Back up to Thursday, if you will. I was at the office gym, where the ratio of employees to customers was 1:1. Me and Mr. Wall-Presser. I know there’s a method and an intention to what he does, that it’s meant to build up something or adjust or relax, but watching a guy who’s Abe-Lincoln tall just press the wall, lightly, for prolonged periods of time is strange, because why do you have to go to the gym to do it. Then one of the guys from Smoker’s Corner came in, and I was not surprised to see him in a maintenance capacity. He’d always had a building badge. But I hadn’t seen him in the uniform. The striking thing about this fellow is that he is Colt Luger, except younger. The hair and the ‘stache are all 70s / 80s, and proudly, unrepentantly so. It’s like watching a Miller Lite commercial come to life. And I salute him! He walked in with complete self-possession, walked over to a panel on the wall, unscrewed it, did something, and whatever was wrong was right again.

Now it's Monday. I saw Colt Luger standing outside having a smoke, and went over to ask him what he was doing in the weight room the other day. He went blank and I explained I’d seen him and another guy go to a small panel, open it, and do something. What was behind the panel?

Then he lit up and remembered. It was the water shut-off valve for the loading dock area. Really? There? The loading dock is on the other side of the building. Anyway, how did he know it was there? Seems an odd place for a mission-critical valve. Did he check the schematics, or just know it was there?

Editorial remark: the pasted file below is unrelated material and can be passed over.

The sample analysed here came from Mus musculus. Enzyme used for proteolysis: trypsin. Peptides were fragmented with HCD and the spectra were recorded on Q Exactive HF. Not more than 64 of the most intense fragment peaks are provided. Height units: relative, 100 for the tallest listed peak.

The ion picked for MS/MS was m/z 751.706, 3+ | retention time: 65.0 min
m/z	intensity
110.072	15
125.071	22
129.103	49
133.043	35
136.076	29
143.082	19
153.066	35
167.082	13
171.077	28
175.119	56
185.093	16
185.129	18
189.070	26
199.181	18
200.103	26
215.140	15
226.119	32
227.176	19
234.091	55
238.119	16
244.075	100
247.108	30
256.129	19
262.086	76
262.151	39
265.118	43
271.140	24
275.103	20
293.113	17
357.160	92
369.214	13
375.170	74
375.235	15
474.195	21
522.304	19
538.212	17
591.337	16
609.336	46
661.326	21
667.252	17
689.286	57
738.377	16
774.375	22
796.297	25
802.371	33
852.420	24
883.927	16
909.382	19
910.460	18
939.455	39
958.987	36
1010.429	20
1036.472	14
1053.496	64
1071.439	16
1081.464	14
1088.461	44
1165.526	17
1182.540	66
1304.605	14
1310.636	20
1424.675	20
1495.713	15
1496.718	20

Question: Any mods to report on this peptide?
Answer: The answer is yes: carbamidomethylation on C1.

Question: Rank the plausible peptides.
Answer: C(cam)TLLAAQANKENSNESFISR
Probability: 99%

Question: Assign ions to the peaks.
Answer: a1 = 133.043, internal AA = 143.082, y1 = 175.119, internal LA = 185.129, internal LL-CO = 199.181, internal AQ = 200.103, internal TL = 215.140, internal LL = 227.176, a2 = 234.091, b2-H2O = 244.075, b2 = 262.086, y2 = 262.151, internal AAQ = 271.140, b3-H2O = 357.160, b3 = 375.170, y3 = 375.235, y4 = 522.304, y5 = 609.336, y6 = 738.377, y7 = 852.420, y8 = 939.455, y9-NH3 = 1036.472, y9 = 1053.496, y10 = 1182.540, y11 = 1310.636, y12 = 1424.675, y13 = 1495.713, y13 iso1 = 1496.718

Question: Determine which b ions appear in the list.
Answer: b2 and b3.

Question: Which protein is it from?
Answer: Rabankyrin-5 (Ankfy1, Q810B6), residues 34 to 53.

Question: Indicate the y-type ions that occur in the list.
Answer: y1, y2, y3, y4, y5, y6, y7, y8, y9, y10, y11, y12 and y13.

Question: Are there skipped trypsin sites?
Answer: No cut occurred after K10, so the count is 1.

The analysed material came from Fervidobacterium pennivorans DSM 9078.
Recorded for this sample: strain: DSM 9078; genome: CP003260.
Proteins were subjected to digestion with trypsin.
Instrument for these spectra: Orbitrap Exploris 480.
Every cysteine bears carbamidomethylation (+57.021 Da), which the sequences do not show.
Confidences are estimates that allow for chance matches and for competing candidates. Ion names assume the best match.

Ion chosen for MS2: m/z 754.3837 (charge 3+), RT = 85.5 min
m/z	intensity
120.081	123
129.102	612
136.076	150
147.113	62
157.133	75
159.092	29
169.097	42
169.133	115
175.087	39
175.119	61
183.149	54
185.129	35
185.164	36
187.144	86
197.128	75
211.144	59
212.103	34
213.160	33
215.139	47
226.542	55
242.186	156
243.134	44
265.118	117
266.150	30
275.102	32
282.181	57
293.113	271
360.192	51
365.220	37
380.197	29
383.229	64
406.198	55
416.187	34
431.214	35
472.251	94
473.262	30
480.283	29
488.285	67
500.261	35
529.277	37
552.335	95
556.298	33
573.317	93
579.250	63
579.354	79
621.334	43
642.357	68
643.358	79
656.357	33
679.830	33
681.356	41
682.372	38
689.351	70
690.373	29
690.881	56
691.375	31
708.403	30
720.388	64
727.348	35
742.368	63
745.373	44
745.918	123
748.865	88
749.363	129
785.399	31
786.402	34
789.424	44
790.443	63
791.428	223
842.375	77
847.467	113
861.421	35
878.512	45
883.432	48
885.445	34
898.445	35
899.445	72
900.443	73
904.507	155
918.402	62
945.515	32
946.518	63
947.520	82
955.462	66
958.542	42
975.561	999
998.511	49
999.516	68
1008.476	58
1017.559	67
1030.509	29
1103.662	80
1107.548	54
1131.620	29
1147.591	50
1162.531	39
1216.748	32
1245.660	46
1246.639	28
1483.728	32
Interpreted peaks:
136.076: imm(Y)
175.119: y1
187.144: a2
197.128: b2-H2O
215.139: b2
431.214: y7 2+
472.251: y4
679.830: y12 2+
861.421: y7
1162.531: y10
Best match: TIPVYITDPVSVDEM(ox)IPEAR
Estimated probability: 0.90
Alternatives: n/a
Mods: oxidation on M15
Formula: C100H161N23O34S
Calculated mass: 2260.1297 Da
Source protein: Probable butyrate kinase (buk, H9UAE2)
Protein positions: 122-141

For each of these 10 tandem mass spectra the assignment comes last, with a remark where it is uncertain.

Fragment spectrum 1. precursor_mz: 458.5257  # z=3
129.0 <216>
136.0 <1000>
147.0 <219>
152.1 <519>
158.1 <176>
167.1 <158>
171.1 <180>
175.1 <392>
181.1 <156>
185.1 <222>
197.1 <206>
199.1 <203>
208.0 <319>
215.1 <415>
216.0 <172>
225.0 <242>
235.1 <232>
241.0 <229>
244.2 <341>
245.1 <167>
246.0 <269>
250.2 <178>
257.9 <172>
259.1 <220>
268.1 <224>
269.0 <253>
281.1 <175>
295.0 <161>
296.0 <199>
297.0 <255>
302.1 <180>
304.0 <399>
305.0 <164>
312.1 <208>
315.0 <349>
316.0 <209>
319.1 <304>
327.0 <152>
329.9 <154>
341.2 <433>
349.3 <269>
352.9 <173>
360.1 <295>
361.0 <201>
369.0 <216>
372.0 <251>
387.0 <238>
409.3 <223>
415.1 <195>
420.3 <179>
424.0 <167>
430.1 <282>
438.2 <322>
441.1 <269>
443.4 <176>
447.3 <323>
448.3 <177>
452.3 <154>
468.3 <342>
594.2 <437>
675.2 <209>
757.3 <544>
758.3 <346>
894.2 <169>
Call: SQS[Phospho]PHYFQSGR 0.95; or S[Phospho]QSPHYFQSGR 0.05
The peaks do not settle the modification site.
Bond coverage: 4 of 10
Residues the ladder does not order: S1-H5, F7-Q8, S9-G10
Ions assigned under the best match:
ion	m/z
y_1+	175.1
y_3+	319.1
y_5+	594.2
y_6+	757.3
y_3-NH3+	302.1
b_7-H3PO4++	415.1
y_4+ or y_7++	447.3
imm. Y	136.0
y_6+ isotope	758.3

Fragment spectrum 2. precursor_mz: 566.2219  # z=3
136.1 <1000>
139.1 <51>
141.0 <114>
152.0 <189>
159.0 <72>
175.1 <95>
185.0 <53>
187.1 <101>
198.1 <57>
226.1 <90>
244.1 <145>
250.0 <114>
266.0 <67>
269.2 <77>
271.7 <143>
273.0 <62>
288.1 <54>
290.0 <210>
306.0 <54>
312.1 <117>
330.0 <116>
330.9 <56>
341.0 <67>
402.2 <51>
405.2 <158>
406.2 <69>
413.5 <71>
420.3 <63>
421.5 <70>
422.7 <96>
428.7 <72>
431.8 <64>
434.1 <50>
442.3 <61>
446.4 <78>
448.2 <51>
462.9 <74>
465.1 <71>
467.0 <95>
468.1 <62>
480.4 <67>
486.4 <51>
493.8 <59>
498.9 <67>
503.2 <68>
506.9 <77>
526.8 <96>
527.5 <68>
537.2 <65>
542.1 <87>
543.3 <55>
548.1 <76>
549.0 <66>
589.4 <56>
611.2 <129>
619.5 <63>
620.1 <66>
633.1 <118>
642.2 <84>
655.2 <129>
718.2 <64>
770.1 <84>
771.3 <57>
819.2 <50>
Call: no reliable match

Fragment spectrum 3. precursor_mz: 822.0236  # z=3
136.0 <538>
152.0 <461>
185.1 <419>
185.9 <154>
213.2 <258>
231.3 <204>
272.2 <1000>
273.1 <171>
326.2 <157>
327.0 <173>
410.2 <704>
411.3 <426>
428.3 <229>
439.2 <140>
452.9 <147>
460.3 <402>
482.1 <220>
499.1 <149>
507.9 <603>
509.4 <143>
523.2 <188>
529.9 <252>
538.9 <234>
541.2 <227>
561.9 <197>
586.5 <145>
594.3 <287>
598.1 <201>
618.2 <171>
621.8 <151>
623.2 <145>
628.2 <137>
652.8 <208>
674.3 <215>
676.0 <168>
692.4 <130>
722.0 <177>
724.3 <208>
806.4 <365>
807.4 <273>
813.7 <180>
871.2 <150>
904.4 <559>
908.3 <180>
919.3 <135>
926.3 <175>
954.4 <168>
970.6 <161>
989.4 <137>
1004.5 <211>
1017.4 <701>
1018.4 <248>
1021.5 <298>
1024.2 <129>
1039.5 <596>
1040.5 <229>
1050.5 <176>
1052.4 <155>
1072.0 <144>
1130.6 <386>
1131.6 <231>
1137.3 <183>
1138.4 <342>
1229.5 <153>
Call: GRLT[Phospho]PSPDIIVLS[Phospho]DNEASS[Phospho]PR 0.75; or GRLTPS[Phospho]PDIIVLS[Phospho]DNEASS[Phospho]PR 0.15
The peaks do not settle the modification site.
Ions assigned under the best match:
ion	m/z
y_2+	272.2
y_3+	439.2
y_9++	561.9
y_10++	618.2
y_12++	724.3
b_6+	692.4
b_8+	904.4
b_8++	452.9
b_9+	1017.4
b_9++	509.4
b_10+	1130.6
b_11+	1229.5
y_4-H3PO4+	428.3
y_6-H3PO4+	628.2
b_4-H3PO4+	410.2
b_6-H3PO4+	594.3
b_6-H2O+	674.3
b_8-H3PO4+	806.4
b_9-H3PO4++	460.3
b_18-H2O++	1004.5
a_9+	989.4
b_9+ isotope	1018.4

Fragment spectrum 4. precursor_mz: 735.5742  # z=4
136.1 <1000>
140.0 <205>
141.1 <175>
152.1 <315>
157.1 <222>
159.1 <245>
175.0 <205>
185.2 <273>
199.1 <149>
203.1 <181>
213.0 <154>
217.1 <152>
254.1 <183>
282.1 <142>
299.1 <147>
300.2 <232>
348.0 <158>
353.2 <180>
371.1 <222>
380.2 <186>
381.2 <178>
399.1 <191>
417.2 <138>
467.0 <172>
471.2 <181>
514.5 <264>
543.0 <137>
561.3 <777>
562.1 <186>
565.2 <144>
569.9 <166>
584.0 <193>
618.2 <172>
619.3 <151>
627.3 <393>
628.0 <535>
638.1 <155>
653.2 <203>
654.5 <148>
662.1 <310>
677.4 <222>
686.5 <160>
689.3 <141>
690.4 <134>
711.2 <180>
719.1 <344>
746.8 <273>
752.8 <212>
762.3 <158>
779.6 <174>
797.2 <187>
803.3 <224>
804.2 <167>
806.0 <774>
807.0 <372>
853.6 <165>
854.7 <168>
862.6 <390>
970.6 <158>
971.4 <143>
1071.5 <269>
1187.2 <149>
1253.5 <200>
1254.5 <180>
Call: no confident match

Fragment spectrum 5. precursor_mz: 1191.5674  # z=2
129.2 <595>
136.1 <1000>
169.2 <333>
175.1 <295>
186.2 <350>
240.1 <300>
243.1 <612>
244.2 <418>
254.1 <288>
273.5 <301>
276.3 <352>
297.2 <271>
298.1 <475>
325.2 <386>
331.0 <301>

“The old-fashioned way,” he said. “I just followed the pipes.”

So now we know. Maybe there’ll be some day when another building guy rushes in and yanks open the panel, and I can say “pipe break on the dock?”

Later I was sitting in a meeting room, meeting no one. Just a different place to be. The light revealed some dust on the laptop keyboard. Bits of stuff larger than dust, really, although I’m not sure what the cutoff point might be. No, that’s not dust, it’s too big. Could be a crumb. A jot of something. I could see the jots because of the slant of the sun, the way it hit the keys and spotlight the tiny pieces that had broken off from some larger unknown whole.